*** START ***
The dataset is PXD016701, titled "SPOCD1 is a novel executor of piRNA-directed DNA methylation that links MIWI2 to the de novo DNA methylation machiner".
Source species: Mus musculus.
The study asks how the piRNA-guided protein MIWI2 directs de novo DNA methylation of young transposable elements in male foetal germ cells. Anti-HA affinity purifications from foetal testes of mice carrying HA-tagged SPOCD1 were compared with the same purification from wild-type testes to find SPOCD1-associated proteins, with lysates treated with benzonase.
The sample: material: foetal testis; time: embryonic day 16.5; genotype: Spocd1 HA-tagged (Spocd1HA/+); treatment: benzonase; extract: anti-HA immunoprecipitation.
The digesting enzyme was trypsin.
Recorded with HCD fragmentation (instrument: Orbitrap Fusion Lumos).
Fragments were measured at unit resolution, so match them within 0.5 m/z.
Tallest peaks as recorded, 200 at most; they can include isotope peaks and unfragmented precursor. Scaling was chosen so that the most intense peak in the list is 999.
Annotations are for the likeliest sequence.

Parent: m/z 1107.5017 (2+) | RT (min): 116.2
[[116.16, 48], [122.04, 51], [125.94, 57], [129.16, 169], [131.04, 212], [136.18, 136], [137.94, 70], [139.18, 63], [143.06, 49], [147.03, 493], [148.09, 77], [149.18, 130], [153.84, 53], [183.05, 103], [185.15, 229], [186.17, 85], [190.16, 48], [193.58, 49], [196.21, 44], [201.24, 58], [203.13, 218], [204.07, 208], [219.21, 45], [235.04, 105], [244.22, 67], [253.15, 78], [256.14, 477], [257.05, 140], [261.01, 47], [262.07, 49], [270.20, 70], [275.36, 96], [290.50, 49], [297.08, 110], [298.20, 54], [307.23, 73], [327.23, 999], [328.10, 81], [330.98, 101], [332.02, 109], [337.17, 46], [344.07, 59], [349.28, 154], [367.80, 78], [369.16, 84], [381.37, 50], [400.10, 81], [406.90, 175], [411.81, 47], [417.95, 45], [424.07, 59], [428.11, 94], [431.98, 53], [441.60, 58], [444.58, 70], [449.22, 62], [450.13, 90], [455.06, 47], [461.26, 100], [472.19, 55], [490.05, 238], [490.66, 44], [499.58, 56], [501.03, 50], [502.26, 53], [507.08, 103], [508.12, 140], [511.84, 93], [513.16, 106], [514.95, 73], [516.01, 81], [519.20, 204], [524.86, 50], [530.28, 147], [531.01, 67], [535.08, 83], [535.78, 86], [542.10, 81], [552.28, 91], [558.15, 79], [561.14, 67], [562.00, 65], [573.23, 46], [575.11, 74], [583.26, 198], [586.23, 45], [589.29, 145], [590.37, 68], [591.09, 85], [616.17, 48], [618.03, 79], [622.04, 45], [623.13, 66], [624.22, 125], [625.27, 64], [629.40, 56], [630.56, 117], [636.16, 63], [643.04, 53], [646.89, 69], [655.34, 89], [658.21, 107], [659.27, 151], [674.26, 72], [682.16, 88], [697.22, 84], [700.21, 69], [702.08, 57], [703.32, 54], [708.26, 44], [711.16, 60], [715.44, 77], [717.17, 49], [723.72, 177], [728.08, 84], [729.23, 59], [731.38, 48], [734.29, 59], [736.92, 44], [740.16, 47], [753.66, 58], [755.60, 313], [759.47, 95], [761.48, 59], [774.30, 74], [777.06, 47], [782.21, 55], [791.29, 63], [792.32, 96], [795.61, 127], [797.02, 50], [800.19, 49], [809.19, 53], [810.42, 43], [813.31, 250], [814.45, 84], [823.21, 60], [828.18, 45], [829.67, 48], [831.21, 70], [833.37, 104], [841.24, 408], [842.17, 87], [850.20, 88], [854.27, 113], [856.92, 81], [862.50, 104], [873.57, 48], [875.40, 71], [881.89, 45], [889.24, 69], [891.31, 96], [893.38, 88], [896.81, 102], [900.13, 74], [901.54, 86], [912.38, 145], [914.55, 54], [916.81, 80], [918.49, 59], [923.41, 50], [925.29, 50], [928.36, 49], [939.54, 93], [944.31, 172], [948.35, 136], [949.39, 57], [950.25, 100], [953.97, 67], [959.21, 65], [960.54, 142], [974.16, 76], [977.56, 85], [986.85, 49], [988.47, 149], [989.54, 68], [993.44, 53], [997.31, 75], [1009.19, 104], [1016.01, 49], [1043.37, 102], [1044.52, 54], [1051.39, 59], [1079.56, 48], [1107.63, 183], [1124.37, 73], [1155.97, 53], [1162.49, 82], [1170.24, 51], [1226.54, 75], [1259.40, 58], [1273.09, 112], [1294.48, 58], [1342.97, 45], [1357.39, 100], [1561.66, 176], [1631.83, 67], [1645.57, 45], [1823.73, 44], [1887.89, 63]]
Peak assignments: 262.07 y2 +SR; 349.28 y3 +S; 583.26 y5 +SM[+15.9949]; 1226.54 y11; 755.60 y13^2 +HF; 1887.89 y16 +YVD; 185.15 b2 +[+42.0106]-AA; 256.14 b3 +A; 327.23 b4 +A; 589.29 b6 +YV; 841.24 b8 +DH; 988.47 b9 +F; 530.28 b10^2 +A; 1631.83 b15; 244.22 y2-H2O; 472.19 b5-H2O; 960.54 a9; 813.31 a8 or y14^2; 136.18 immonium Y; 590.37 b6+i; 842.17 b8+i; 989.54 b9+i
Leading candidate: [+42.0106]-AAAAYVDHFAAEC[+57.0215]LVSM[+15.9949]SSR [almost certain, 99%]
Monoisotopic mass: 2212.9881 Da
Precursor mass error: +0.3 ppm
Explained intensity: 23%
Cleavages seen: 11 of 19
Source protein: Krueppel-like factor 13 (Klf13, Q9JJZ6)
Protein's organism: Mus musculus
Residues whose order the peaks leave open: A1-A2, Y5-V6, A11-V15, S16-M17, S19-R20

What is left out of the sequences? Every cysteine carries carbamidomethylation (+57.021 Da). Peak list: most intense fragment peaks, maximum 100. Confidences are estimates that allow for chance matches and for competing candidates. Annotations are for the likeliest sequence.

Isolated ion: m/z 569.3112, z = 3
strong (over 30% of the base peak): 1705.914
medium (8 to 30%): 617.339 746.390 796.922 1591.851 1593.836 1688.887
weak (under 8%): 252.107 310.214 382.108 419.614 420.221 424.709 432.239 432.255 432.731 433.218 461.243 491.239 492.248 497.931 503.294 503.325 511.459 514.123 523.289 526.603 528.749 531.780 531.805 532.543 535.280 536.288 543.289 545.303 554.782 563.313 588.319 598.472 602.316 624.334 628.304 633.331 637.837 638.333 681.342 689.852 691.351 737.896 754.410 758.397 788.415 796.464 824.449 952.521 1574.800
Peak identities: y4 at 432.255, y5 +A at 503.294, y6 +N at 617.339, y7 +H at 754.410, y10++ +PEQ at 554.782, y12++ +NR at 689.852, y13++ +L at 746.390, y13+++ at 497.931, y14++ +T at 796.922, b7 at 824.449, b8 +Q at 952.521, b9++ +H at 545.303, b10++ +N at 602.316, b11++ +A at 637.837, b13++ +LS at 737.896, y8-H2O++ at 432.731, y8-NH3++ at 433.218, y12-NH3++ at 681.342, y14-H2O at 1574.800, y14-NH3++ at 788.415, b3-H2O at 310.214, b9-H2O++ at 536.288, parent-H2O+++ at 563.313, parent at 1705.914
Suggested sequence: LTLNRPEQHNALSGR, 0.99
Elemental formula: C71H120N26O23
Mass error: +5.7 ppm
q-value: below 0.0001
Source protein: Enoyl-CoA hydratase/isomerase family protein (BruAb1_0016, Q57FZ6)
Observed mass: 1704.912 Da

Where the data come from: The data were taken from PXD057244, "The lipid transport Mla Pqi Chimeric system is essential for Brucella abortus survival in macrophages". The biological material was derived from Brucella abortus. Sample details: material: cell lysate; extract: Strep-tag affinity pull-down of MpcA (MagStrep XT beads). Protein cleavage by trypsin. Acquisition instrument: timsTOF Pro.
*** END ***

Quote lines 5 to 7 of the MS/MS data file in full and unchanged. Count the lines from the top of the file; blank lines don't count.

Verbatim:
The digesting enzyme was trypsin.
Recorded with HCD fragmentation (instrument: Orbitrap Fusion Lumos).
Fragments were measured at unit resolution, so match them within 0.5 m/z.